System Shock is a 1994 first-person action role-playing video game
developed by Looking Glass Technologies and published by Origin Systems.
It was directed by Doug Church with Warren Spector (pictured) serving as
producer. The game is set aboard a space station in a cyberpunk vision
of the year 2072. Assuming the role of a nameless hacker, the player
attempts to hinder the plans of a malevolent artificial intelligence
called SHODAN. System Shock's 3D engine, physics simulation and complex
gameplay have been cited as both innovative and influential. The
developers sought to build on the emergent gameplay and immersive
environments of their previous games, Ultima Underworld: The Stygian
Abyss and Ultima Underworld II: Labyrinth of Worlds, by streamlining
their mechanics into a more "integrated whole". Critics praised System
Shock and hailed it as a major breakthrough in its genre. It was later
placed on multiple hall of fame lists. The game was a moderate
commercial success, with sales exceeding 170,000 copies; but Looking
Glass ultimately lost money on the project. A sequel, System Shock 2,
was released by Looking Glass Studios and off-shoot developer Irrational
Games in 1999.
Read more: <https://en.wikipedia.org/wiki/System_Shock>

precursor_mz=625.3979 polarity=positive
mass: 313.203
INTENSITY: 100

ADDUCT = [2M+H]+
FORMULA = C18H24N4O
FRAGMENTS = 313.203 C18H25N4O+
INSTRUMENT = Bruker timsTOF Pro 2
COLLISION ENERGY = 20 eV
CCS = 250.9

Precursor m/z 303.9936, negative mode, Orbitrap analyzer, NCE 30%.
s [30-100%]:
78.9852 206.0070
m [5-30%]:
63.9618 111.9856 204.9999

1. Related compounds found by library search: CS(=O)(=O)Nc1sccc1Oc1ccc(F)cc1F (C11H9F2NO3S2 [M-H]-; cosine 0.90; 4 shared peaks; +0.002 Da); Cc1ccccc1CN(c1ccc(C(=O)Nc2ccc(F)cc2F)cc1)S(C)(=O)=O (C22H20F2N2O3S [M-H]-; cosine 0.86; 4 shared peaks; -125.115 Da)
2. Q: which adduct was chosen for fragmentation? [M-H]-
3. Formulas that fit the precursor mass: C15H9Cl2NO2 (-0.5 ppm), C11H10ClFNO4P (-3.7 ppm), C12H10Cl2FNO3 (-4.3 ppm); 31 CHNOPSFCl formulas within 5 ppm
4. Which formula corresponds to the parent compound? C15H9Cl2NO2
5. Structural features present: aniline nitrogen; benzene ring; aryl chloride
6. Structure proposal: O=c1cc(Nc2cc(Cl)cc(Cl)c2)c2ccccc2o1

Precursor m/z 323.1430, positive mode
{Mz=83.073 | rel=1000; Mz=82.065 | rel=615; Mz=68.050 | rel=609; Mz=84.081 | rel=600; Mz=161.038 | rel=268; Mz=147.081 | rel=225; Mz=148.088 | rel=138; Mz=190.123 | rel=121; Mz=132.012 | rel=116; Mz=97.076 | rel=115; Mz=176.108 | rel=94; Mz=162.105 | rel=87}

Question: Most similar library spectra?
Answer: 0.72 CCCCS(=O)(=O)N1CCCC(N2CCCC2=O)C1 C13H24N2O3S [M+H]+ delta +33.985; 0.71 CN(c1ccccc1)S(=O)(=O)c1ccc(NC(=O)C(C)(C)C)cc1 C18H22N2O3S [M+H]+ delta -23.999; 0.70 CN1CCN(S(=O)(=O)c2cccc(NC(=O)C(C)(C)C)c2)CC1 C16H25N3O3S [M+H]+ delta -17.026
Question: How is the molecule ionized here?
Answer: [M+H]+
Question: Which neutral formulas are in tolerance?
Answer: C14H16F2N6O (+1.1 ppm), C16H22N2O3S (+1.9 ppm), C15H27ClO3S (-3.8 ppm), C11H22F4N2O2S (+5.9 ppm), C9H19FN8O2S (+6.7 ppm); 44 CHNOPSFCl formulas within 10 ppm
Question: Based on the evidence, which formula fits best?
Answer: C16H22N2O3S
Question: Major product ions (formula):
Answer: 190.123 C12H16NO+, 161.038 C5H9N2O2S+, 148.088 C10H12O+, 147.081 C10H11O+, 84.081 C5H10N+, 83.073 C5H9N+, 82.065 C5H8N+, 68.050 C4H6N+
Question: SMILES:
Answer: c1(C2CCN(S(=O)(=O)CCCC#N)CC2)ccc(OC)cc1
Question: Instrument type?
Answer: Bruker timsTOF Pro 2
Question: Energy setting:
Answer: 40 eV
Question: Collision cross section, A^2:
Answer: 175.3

Today's selected anniversaries:
Eighty Years' War: Spanish forces were victorious against a
combined Anglo-Dutch army in the Battle of Zutphen.
French Revolution: One day after the National Convention voted
to abolish the monarchy, the French First Republic came into being.
World War I: German naval forces bombarded Papeete in French
One of Britain's worst mining accidents took place when an
explosion at Gresford Colliery in Wales, killed 266 men.
The Nordhordland Bridge (pictured), which crosses Salhusfjorden
between Klauvaneset and Flatøy in Hordaland, and is the second-longest
bridge in Norway, was officially opened.
Wiktionary's word of the day:
Go away! Get lost! Exclamation of dismissal or rejection.
Wikiquote quote of the day:
Electricity is often called wonderful, beautiful; but it is so
only in common with the other forces of nature. The beauty of
electricity or of any other force is not that the power is mysterious,
and unexpected, touching every sense at unawares in turn, but that it is
under law, and that the taught intellect can even now govern it largely.
The human mind is placed above, and not beneath it, and it is in such a
point of view that the mental education afforded by science is rendered
super-eminent in dignity, in practical application and utility; for by
enabling the mind to apply the natural power through law, it conveys the
gifts of God to man.